Is there any wonder that the enemies of freedom, the so-called "progressives," do not promote such authentic histories of America? Their philosophy puts something called "the state," or "global interests" as being superior to individuals and requires a political elitist group to decide what role individuals are to play.
In other words, they must turn the Founders' ideas upside-down in order to achieve a common mediocrity for individuals and power for themselves.
Inalienable...means you can’t put a lien against your God given rights...its inalienable.
Thank you for the excellent comments...
I am always for freedom as freedom is necessary in order to grow spiritually. If you have surrendered your individual will to another person, a material thing, or to your government, you do not have power over your own will and therefor do not have the authority to surrender your will to God.
Thus, I would give my life without question in order to maintain the ability to surrender my individual will to God’s Will. The hard part on a day to day basis is to determine exactly what is God’s Will and what is a distraction pulling at my own free will.
THE absolute rights of man, considered as a free agent, endowed with discernment to know good from evil, and with power of choosing those measures which appear to him to be most desirable, are usually summed up on one general appellation, and denominated the natural liberty of mankind. This natural liberty consists properly in a power of acting as one thinks fit, without any restraint or control, unless by the law of nature : being a right inherent in a us by birth, and one of the gifts of God to man at his creation, when he endued him with the faculty of freewill.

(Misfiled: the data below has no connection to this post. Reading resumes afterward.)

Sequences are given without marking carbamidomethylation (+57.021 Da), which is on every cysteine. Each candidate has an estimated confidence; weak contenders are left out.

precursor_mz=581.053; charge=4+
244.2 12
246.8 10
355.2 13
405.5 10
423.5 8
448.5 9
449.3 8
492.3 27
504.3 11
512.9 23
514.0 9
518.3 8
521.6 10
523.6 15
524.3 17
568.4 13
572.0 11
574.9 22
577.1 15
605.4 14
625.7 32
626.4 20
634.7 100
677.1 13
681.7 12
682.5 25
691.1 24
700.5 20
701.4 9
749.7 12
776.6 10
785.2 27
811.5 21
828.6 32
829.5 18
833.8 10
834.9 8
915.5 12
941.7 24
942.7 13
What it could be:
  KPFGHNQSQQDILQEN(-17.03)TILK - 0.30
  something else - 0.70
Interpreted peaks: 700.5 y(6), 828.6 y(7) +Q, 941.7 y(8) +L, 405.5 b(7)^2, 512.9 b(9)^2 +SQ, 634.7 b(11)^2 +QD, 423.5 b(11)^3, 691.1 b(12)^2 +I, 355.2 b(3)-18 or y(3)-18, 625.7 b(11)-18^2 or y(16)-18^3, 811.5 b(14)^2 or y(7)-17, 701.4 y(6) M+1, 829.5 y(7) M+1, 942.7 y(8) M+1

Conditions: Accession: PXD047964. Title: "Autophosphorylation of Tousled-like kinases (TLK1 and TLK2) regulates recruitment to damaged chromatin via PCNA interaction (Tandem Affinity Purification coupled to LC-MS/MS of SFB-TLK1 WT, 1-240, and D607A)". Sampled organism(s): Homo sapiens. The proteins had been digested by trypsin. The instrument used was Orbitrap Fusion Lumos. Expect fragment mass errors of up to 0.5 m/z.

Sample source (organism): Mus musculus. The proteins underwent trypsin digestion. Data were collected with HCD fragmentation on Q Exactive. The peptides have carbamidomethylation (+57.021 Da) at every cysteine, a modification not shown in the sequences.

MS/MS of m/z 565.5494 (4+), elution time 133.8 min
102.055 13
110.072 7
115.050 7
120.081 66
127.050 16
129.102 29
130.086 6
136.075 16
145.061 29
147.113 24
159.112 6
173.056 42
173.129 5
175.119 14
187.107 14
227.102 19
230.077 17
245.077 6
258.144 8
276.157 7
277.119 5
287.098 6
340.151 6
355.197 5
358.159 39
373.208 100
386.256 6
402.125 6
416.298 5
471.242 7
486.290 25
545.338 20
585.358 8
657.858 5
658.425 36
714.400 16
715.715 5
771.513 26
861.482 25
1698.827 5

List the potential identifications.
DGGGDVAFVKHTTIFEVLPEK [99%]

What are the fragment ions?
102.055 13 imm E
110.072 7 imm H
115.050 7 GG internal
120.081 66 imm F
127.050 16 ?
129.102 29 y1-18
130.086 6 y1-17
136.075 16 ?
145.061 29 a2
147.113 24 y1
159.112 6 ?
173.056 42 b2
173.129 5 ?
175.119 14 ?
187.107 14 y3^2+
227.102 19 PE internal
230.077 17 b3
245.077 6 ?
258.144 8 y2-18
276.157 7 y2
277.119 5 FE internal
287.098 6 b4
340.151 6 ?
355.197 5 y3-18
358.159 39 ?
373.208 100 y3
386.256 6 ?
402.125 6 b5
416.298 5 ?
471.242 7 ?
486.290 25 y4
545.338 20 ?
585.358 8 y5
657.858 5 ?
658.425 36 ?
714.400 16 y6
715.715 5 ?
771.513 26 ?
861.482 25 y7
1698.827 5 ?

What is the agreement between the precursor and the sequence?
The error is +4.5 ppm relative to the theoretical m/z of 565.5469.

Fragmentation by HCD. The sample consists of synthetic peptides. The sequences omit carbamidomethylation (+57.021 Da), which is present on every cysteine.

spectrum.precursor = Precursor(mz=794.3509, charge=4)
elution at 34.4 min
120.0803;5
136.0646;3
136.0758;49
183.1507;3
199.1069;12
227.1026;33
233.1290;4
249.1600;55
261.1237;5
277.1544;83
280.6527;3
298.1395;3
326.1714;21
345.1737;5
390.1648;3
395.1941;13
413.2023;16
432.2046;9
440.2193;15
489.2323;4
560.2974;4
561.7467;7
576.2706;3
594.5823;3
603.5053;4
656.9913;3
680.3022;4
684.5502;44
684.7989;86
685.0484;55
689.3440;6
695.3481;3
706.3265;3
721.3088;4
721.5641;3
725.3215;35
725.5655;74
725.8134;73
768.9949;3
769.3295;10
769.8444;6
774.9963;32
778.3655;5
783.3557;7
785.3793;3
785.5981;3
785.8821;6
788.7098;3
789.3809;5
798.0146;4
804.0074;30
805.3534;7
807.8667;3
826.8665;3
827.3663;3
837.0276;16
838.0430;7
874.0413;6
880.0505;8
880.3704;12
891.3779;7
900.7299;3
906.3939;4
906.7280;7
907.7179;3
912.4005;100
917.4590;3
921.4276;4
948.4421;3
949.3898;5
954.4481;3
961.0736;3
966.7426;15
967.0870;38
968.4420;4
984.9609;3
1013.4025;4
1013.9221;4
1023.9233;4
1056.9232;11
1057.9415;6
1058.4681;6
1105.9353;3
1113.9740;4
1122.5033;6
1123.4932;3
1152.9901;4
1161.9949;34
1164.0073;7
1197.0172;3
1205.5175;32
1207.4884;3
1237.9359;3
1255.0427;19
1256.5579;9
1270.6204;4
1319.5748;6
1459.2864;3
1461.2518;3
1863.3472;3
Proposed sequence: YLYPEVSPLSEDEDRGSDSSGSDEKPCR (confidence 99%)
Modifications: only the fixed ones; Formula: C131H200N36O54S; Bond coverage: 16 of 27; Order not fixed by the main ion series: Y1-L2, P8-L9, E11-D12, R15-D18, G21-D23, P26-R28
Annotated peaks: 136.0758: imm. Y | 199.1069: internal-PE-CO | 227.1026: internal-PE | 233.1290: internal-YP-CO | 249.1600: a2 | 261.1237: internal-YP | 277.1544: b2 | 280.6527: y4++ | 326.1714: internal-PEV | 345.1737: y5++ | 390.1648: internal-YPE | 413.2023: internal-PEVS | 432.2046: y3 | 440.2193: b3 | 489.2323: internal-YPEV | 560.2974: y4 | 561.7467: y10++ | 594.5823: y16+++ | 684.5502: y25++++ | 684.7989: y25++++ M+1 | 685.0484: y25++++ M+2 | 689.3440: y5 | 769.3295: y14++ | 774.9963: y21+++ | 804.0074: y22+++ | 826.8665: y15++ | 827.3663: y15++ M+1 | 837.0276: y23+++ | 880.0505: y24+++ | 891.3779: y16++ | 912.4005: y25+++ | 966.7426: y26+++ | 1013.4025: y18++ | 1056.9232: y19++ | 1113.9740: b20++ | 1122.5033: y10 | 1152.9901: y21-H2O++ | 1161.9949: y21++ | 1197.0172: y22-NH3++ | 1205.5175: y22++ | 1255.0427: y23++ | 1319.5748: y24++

But every man, when he enters into society, gives, up a part of his natural liberty, as the price of so valuable a purchase; and, in consideration of receiving the advantages of mutual commerce, obliges himself to conform to those laws, which the community has tough proper to establish. And this species of legal obedience and conformity is infinitely more desirable, than that wild and savage liberty which is sacrificed to obtain it. For no man, that considers a moment, would wish to retain the absolute and uncontrolled power of doing whatever he pleases; the consequence of which is, that every other man would also have the same power; and then there would be no security to individuals in any of the enjoyments of life. Political therefore, or civil, liberty, which is that of a member of society, is no other than natural liberty so far restrained by human laws (and no farther) as is necessary and expedient for the general advantage of the public